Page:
Dollar Tree’s costs are going up, but it still believes in the power of a buck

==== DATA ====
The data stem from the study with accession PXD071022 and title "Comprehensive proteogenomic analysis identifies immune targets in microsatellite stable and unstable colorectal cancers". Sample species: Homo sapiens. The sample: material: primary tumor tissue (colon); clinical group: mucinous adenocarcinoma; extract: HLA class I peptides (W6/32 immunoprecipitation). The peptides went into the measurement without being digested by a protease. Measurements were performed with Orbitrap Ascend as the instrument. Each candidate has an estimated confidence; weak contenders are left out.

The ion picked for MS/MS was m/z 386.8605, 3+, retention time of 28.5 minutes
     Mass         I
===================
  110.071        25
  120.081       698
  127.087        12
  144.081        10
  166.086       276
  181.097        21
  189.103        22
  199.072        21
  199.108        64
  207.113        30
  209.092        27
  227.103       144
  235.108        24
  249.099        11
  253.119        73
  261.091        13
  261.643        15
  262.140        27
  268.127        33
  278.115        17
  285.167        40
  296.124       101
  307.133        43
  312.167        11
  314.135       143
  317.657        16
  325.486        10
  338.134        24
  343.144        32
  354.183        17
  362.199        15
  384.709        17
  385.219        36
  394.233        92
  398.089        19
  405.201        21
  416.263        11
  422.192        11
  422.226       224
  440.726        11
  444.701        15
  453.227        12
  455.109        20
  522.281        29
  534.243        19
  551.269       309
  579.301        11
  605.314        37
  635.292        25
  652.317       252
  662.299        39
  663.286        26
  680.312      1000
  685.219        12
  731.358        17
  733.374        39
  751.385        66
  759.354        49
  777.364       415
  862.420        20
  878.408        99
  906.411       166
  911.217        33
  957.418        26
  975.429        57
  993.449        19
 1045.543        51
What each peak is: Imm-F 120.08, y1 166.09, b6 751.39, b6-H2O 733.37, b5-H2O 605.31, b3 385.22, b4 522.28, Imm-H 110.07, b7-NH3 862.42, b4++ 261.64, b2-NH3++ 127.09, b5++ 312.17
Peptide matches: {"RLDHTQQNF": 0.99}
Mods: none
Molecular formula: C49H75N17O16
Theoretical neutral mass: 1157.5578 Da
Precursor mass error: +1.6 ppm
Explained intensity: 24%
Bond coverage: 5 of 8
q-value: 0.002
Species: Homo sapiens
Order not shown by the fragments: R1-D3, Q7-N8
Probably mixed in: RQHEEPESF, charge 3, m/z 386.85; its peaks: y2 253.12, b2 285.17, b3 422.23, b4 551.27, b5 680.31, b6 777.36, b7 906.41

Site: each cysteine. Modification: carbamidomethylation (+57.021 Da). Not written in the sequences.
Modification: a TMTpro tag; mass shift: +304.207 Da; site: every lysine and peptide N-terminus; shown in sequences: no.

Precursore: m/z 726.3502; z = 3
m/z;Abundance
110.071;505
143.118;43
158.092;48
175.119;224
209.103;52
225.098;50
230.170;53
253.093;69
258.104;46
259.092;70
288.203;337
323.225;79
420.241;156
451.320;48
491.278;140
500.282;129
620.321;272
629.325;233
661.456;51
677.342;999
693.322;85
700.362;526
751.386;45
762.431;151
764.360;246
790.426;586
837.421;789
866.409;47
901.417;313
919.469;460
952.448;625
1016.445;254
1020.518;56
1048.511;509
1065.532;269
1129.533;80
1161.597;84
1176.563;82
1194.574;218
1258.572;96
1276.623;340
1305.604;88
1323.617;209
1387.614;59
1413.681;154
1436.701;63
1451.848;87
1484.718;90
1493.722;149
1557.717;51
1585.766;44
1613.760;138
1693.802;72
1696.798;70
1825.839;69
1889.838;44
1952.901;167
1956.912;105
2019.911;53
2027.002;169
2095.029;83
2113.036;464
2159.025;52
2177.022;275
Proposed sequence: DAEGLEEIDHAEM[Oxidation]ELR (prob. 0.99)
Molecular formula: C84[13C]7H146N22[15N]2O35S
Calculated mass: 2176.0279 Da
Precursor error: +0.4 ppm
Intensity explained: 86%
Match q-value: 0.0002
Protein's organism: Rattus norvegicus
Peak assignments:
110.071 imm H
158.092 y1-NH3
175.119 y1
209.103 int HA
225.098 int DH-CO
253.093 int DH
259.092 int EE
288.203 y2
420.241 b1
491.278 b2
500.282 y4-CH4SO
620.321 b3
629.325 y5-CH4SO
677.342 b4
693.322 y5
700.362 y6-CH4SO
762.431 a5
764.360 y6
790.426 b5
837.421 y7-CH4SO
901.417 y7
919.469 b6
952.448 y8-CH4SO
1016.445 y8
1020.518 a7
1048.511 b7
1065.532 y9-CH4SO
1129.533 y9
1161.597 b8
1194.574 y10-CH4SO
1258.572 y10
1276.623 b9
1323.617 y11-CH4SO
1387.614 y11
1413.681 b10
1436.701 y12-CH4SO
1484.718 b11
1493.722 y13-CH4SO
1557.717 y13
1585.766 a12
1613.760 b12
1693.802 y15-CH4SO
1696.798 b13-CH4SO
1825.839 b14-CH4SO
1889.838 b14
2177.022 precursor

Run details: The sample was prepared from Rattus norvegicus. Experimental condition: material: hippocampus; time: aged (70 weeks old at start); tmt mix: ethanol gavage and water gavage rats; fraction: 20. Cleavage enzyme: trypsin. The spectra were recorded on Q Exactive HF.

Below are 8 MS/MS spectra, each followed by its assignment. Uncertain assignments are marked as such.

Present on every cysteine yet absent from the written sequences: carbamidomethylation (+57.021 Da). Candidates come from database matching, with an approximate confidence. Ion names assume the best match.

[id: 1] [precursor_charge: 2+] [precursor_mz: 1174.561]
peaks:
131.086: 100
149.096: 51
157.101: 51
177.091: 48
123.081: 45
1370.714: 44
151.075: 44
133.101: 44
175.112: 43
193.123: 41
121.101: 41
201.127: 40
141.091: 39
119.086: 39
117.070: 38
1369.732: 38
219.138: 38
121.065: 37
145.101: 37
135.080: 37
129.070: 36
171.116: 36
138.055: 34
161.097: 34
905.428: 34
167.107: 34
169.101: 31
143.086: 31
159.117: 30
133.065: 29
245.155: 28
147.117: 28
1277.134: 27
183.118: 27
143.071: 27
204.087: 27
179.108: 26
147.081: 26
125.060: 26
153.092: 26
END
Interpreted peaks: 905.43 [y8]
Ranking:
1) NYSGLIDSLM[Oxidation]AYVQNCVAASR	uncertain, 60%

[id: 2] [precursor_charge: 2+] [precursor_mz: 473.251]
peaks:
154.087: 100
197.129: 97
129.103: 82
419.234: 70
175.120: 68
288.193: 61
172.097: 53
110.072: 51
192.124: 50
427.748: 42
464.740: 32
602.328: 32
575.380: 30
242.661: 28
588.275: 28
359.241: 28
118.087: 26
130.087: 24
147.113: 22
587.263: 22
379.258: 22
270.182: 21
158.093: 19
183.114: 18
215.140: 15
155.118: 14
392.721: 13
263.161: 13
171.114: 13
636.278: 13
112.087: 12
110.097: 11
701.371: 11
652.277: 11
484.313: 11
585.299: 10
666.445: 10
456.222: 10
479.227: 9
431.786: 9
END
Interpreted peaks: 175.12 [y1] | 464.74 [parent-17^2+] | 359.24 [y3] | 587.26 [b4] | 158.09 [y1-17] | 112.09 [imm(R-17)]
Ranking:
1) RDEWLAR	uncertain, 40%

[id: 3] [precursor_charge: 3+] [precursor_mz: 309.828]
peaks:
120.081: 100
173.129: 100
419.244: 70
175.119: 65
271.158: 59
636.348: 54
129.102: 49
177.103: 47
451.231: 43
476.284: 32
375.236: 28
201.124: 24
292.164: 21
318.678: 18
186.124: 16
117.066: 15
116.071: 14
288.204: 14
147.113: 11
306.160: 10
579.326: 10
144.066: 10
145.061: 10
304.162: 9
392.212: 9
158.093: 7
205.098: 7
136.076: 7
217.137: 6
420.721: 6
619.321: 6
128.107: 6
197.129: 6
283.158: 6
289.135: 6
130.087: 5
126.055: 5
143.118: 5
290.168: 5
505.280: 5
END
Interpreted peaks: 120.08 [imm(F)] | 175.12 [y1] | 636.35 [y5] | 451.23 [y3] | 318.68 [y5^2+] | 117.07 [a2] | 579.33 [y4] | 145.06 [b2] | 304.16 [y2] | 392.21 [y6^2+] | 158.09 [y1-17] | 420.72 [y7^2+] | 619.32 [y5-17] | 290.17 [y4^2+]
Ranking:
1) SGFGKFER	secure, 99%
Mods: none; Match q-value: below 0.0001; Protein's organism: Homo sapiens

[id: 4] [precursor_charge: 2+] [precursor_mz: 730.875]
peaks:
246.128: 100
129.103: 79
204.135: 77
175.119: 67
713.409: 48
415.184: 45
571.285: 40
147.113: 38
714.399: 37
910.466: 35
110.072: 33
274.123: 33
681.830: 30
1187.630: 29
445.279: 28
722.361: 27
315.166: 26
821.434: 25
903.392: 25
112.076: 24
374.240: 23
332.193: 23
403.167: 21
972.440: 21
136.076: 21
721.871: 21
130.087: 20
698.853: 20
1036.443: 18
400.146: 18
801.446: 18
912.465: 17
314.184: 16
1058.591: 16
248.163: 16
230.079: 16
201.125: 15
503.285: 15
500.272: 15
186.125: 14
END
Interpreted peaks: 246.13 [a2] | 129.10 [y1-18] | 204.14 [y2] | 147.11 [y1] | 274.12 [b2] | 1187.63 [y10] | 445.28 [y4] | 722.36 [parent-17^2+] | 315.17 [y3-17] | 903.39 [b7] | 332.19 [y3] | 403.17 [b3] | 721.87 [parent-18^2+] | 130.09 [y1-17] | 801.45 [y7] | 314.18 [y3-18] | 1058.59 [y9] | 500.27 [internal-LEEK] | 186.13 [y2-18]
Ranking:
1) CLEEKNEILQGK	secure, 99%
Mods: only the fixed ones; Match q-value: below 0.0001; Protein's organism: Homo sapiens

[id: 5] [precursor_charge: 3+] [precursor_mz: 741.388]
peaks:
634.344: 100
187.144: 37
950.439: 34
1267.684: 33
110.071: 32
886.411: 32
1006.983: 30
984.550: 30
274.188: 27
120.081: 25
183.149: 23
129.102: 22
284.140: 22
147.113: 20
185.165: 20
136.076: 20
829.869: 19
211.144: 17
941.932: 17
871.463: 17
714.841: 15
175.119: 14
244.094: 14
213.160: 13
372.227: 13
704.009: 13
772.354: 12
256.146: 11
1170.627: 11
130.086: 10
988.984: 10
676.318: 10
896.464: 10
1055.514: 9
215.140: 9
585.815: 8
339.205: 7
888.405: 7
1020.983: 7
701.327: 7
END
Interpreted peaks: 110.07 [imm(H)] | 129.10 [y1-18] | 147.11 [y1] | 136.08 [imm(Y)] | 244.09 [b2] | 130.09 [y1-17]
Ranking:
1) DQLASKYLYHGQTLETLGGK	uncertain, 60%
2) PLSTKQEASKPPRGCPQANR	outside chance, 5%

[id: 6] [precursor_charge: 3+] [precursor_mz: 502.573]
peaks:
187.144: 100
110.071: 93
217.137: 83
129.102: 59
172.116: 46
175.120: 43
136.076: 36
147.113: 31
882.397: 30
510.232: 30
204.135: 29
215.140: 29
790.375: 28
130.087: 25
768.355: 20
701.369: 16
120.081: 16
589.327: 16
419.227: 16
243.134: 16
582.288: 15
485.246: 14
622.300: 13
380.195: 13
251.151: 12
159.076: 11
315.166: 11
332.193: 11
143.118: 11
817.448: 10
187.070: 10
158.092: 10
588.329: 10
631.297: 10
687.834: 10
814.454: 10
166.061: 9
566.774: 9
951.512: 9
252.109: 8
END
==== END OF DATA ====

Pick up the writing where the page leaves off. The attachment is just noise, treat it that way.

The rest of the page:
Discount chain Dollar Tree wagers it can manage pandemic-fueled inflation and still sling deals to customers at a buck by finessing its product offerings and cutting costs. But while demand for many products is high, The Wall Street Journal reports that manufacturing and transportation costs have gone up, along with the price of some raw materials and employee wages (70 percent of the chain’s workforce is part-time). Dollar Tree’s profit has grown more slowly than its competitors Walmart and Dollar General as customers spent more on food and household products rather than party supplies and knick knacks, which it stocks more expansively. But the corporation maintains that it’s all about the buck and says it doesn’t plan to disappoint its loyal, deal-seeking shoppers. Most of its products are store brands, with about a third from national labels. When suppliers raise prices on their items, the chain can simply replace them. They’ve also started shipping more items together in bulk, like their popular $1 gift bags, now shipped in boxes of 72 rather than 24, to save on costs. Customers are willing to take a price bump on certain items like seasonal décor—though not too high. On these items, Dollar Tree’s CEO says customers can expect to spend at most one crisp Abe Lincoln.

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